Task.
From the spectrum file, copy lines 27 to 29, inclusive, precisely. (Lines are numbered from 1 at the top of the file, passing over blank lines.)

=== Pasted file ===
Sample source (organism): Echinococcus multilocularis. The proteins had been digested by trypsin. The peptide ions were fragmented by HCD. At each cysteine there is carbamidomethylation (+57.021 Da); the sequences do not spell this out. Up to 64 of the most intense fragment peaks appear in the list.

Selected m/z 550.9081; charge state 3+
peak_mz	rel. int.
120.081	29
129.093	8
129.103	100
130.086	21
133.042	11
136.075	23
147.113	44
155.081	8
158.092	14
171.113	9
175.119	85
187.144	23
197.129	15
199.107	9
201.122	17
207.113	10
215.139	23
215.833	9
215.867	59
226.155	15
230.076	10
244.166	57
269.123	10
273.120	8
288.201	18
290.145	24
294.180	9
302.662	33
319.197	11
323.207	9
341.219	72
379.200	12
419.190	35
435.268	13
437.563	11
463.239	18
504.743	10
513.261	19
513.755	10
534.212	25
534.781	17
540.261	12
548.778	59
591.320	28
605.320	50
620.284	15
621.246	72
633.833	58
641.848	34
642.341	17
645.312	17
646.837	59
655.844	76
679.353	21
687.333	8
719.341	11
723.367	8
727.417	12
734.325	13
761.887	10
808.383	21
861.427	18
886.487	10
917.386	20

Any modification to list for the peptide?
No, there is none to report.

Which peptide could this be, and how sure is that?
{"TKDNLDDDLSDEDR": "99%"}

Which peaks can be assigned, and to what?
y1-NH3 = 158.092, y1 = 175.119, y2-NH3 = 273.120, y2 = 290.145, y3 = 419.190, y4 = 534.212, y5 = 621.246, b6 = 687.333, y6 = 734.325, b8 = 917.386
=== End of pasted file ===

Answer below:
273.120	8
288.201	18
290.145	24